More than 900 manuscripts and rare volumes from the collection of the bankrupted French company Aristophil, will be sold at the Drouot auction house in Paris from 16-20 June.
This is the second round of sales to liquidate the 135,000-strong collection of the firm, which went bust in 2015 following the indictment of its founder, Gérard Lhéritier, for organised fraud and money laundering.
The most notable lot is the 16th century illuminated Petau-Rothschild’s Hours, painted on vellum in the Loire Valley by Jean Poyet, who cut medallions through the middle of the prayer book in order to show the images while the pages were being turned. Aristophil bought it for €1.8m at Drouot seven years ago, before selling it to clients for €5m. It is now estimated at €800,000
The first of the auctions, dedicated to medieval and Renaissance manuscripts and books, is expecting to bring in over €5m. More than €17m is hoped for at the end of this round, which also includes modern manuscripts, sketchbooks by Gauguin and Rodin and musical pieces written by Bach, Mozart and Chopin. Four auctioneers have formed a consortium to take charge of the sales until the collection is completely liquidated. Claude Aguttes, the auctioneer designated as the co-ordinator by the court, says more than 300 rounds will be necessary over the next six years.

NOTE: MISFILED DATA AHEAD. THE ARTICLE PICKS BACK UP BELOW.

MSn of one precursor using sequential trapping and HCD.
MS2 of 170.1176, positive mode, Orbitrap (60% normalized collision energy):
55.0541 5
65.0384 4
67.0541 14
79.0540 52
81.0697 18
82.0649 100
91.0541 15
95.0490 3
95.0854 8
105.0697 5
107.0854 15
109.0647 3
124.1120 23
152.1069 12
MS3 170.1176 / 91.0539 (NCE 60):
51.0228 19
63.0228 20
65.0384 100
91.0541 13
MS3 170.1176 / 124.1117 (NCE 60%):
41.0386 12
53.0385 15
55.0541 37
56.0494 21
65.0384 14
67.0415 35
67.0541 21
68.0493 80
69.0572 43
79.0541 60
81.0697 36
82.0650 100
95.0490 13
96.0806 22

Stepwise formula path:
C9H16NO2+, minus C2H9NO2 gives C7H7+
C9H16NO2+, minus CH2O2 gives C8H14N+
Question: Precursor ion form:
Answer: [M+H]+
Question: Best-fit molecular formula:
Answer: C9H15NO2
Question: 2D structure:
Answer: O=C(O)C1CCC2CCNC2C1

The first auction, held last December, was difficult—some of Aristophil’s clients and brokers who stayed faithful to the founder tried in vain to block it in court. The culture ministry withheld the export of the two most important lots—the roll of The 120 Days of Sodom that Sade wrote from behind the bars of the Bastille prison, and a series of autographs by André Breton, including his Surrealist Manifestos. Valued at €10m in total, they were withdrawn from the sale, which eventually raised a total of €3.8m.
Lhéritier, who claims he is innocent of all charges and has not yet been tried, had purchased more than 130,000 manuscripts and other items, that he sold for over €800m to 18,000 clients. Most were sold through “collections“, cut into shares and proposed to small savers, attracted by promises of a 40% profit within five years. There are no hopes that anyone will recover their savings, let alone the 40% profit. The Art Newspaper understands the estimates proposed by the committee of experts in charge of the liquidation revolve around 15% of the investments. And there is no guarantee the auctions will even achieve that—in December, a third of the lots were left unsold.
The niche market for manuscripts has already been badly hit by the sudden withdrawal of its main actor. Aristophil is suspected of having artificially inflated auction prices to renew its stock and feed the confidence of its clientele, creating a bubble which has now burst.
Lhéritier and his associates are accused of having set up a Ponzi scheme. They claim their collection is being sold in the worst possible conditions at knockdown prices, thus supporting the public prosecution’s case and allowing the National Library to get its hands on the most valuable pieces. The market will provide its own answers.